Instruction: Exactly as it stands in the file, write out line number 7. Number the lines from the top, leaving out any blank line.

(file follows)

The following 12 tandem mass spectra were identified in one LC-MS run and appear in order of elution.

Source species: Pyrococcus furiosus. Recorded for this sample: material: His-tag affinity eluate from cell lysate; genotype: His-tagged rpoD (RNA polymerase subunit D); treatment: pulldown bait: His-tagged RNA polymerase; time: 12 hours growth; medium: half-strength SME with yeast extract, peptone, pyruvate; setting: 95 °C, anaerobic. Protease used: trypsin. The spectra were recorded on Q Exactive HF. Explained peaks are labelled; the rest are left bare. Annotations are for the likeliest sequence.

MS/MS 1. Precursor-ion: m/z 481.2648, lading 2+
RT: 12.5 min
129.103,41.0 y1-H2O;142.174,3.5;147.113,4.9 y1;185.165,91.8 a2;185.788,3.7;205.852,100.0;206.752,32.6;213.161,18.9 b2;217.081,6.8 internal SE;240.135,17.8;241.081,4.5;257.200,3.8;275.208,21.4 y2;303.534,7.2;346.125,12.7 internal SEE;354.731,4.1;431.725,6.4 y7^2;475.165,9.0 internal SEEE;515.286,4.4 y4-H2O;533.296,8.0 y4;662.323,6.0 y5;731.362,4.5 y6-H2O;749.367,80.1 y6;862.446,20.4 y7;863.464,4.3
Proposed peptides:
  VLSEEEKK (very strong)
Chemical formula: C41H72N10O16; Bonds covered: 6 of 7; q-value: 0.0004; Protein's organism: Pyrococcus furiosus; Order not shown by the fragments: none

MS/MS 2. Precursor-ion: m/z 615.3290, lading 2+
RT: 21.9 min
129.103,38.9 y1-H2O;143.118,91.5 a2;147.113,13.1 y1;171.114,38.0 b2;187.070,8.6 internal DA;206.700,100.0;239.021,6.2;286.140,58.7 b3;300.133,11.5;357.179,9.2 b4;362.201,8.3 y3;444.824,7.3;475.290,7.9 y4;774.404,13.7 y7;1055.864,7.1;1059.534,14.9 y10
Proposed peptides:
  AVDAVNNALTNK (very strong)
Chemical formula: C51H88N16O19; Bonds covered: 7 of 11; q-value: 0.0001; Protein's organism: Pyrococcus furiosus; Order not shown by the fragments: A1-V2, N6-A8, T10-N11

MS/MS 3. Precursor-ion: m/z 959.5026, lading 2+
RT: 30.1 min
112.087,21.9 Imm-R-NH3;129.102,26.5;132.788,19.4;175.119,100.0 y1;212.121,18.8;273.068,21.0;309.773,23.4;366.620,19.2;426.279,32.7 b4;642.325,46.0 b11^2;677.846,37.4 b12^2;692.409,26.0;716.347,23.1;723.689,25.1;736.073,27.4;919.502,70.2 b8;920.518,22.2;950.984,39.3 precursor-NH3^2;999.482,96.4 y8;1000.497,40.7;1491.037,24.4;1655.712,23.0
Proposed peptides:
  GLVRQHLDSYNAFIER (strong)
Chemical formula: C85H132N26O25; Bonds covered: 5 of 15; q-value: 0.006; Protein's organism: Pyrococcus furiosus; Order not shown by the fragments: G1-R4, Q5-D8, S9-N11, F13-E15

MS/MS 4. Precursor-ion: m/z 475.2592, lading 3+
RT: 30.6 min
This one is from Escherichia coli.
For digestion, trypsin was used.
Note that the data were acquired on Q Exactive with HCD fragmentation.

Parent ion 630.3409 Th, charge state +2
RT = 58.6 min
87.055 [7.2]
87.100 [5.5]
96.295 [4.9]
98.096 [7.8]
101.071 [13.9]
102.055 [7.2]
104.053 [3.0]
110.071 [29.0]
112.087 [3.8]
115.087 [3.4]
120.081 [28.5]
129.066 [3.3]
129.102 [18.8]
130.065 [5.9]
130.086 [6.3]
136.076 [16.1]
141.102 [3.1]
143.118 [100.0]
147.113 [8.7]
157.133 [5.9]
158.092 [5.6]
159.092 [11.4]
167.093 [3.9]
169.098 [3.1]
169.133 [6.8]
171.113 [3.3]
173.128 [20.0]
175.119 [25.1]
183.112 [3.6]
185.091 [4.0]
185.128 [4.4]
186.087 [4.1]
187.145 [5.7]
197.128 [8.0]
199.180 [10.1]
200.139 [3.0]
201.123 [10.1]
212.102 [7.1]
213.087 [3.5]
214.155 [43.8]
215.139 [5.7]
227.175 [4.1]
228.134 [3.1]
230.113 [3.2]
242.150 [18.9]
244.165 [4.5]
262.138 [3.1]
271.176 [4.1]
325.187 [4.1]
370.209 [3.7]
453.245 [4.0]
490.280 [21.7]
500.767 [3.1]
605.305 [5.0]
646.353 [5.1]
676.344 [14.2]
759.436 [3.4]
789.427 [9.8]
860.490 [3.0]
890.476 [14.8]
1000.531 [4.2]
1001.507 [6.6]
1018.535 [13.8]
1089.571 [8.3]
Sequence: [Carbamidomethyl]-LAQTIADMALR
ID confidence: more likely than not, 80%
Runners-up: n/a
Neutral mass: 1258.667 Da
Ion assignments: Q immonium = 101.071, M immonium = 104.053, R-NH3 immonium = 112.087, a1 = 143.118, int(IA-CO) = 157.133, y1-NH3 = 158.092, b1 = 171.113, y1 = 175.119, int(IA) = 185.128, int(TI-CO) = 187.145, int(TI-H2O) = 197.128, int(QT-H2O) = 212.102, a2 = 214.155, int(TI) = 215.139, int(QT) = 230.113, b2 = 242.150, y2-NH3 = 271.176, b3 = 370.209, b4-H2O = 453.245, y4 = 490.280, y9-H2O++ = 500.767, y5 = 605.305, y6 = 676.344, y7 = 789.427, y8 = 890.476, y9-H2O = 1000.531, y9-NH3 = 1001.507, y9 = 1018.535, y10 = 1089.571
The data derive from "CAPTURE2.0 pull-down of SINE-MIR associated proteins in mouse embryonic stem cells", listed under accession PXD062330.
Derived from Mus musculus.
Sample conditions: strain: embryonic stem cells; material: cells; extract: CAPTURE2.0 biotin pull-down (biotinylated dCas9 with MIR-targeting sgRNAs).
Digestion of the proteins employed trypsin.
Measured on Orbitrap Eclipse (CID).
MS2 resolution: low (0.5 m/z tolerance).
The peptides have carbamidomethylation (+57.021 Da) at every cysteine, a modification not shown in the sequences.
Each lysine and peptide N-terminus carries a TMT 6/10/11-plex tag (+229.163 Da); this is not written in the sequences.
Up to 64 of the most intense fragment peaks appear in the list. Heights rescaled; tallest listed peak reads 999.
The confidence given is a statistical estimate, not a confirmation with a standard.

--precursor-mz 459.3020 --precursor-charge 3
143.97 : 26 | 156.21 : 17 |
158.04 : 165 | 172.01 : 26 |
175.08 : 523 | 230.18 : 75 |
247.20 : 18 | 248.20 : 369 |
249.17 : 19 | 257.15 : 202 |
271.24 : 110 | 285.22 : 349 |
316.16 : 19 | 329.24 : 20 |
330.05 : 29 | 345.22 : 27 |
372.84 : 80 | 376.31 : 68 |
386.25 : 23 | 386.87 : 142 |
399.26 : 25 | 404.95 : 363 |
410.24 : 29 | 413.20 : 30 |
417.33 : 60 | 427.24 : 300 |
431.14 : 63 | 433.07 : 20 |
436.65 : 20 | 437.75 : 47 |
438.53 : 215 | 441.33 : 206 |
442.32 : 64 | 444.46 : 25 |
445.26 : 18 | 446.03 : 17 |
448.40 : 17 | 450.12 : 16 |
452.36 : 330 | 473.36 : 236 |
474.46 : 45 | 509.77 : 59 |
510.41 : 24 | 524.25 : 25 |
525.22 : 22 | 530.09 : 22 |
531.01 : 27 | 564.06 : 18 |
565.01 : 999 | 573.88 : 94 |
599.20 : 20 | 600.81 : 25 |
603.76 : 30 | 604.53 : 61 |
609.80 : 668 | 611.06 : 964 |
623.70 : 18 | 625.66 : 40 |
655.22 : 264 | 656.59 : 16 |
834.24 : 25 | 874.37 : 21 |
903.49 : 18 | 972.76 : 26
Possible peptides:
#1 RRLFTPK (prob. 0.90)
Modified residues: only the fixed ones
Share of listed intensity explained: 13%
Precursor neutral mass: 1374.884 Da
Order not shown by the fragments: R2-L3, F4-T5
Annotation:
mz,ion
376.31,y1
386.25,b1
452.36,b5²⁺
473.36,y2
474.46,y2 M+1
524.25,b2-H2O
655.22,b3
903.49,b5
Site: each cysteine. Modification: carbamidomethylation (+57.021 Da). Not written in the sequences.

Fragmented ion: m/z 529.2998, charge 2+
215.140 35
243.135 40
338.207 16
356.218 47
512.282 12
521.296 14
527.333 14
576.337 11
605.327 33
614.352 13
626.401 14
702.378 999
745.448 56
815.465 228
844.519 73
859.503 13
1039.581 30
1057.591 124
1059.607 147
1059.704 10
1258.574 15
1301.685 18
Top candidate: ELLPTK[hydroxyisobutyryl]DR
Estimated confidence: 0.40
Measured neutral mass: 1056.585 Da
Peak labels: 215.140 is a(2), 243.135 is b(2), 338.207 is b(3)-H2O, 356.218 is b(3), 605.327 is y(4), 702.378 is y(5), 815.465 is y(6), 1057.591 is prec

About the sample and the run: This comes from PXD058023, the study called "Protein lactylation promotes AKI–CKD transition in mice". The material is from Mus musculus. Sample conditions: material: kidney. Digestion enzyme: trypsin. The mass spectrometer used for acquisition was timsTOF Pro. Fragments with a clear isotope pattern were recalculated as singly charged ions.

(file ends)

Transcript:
  VLSEEEKK (very strong)